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KeyNote draft available

We have just released a new internet draft describing KeyNote, a trust
management system designed to support PKI applications.  KeyNote is
based on PolicyMaker, with simplfied features optimized specifically
for the PKI problem.  We believe KeyNote provides a simple mechanism
that addresses many of the issues of concern to the SPKI group.  We'll
be presenting KeyNote in L.A.

The draft should be available from the usual channels shortly.  In the
meantime, you can grab a copy from:


I've included the draft abstract and introduction below.


SPKI Working Group                                            Matt Blaze
Internet Draft                                           Joan Feigenbaum
expires in six months                               Angelos D. Keromytis
                                                              March 1998

                 The KeyNote Trust Management System 
                draft-angelos-spki-keynote-00.txt (A)                 


   This memo describes KeyNote, a simple trust management system to
   support public-key infrastructure. It outlines the syntax and
   semantics of keynote credentials, describes action environment
   processing, and describes the application architecture into which a
   KeyNote implementation would fit.

1.  Introduction

   This memo describes KeyNote, a simple trust management system for
   public key infrastructures.  Trust management, introduced in the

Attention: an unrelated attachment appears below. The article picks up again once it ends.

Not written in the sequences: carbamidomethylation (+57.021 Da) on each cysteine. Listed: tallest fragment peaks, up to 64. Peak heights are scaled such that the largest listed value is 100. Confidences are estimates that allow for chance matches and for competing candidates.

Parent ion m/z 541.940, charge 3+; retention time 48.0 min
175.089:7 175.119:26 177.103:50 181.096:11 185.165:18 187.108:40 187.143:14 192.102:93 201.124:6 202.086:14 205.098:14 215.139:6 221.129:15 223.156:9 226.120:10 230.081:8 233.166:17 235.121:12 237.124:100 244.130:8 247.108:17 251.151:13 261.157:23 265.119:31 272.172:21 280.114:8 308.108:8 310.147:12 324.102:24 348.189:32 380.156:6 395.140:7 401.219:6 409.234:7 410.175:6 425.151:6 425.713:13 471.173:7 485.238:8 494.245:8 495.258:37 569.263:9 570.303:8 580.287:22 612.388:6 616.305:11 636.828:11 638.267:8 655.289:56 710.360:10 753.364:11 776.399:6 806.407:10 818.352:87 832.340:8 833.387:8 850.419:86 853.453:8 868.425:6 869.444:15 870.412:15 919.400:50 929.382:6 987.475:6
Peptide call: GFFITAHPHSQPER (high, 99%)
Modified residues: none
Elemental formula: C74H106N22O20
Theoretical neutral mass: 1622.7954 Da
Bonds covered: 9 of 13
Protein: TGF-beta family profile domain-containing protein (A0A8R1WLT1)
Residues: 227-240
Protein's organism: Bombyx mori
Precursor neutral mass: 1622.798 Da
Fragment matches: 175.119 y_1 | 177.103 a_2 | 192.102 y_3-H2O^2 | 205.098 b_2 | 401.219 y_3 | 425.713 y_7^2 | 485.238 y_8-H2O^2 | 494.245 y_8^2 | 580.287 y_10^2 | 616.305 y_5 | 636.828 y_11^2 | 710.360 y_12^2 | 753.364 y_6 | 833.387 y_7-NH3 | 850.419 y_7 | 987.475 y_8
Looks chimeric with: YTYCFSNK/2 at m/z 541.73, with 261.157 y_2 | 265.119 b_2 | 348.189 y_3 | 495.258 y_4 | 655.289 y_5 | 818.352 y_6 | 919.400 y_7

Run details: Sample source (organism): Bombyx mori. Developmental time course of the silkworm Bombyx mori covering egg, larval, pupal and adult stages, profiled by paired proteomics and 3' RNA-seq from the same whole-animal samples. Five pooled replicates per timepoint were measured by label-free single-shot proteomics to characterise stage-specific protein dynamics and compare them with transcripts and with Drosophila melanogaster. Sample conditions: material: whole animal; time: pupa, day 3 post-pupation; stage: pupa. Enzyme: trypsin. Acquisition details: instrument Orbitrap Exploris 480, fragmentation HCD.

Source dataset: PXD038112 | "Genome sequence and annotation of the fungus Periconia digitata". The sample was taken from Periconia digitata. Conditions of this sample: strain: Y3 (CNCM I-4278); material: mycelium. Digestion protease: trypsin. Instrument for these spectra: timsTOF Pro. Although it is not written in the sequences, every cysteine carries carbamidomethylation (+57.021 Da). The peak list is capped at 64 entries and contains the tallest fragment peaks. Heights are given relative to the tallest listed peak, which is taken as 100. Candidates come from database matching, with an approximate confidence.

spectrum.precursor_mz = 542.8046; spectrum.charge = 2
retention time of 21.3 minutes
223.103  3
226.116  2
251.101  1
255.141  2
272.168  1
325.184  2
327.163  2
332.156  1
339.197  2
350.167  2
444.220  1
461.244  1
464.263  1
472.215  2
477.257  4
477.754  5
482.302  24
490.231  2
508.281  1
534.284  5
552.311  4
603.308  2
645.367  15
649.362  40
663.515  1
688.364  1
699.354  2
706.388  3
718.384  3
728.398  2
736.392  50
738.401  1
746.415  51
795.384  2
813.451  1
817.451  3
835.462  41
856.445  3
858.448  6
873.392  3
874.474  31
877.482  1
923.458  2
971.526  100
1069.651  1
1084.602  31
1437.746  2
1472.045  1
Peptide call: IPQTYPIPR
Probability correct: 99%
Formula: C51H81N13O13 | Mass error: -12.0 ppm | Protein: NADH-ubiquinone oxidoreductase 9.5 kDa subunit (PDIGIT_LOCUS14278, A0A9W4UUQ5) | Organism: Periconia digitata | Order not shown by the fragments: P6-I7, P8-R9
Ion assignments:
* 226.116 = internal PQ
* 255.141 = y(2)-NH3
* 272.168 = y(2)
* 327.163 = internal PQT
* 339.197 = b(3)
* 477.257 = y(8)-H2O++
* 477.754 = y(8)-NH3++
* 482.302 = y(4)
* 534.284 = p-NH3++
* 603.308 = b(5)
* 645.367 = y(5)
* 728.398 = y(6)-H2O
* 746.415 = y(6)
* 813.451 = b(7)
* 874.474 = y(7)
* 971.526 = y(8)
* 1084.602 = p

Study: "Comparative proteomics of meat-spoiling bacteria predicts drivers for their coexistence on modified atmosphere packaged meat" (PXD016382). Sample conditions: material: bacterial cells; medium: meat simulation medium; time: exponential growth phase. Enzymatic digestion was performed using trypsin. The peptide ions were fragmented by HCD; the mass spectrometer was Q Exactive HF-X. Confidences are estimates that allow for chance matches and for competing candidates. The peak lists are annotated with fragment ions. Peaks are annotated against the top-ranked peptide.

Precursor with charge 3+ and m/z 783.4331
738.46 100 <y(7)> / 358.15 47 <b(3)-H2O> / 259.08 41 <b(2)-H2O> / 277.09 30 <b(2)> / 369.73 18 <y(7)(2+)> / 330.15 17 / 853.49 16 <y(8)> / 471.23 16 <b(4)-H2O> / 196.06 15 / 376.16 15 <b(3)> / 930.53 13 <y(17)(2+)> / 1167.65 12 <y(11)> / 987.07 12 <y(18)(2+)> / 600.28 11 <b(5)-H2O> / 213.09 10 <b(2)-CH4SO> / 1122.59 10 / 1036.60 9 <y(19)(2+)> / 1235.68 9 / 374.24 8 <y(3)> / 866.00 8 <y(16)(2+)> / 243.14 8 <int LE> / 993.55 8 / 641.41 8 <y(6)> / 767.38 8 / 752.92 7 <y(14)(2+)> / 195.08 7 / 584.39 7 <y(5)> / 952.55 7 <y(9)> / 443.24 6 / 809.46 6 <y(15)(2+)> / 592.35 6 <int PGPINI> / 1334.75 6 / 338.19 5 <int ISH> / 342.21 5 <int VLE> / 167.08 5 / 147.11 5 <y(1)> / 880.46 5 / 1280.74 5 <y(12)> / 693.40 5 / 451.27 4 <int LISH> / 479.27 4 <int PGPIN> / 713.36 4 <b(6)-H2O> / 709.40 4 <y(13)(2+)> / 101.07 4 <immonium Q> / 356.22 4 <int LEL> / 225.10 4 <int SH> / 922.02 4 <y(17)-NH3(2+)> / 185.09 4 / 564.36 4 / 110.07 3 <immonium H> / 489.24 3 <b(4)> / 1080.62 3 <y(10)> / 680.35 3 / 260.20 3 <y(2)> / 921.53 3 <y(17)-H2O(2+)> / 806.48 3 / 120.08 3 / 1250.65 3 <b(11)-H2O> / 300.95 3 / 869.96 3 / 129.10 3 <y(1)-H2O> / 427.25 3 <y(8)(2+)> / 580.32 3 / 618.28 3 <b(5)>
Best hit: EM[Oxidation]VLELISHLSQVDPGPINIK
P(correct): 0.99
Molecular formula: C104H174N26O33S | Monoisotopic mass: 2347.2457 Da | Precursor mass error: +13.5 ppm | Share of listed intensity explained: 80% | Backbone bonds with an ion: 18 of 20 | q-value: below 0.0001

PolicyMaker system [cite BFL96], is a unified approach for
   specifying and interpreting security policies, credentials, and
   relationships that allows direct authorization of security-critical
   actions.  In particular, a trust management system combines the
   notion of specifying security policy with the mechanism for
   specifying security credentials (subsuming the role of
   "certificates").  Credentials describe a specific delegation of
   trust among public keys; unlike traditional certificates, which
   bind keys to names, trust management credentials bind keys to the
   authorization to perform specific tasks.

   KeyNote provides a simple notation for specifying both local
   security policies and security credentials that can be sent over an
   untrusted network.  Policies and credentials, called "assertions,"
   contain predicates that describe the trusted actions permitted by
   the holders of specific public keys.  A signed assertion that can
   be sent over an untrusted network is called a Credential
   Assertions.  Credential assertions, which serve the role of
   "certificates", have the same syntax as policy assertions with the
   additional feature that they are signed by the entity delegating
   the trust.  A KeyNote evaluator accepts as input a set of local
   policy assertions, a collection of credential assertions, and a
   collection of attributes, called an "action environment," that
   describes a proposed trusted action associated with a set of public
   keys.  KeyNote determines whether proposed actions are consistent
   with local policy by applying the assertion predicates against the
   action environment.

   Although the basic design of KeyNote is similar in spirit to that of
   PolicyMaker, KeyNote's features have been simplified to more directly
   support public-key infrastructure-like applications.  The central
   differences between PolicyMaker and KeyNote are:
        - KeyNote predicates are written in a simple notation based on
          C-like expressions and regular expressions.
        - The KeyNote system always returns a boolean (trusted or not)
        - Credential signature verification is built in to the
          KeyNote system.
        - Assertion syntax is based on a human-readable
          "RFC-822"-style syntax.
        - Trusted actions are described by simple attribute/value pairs.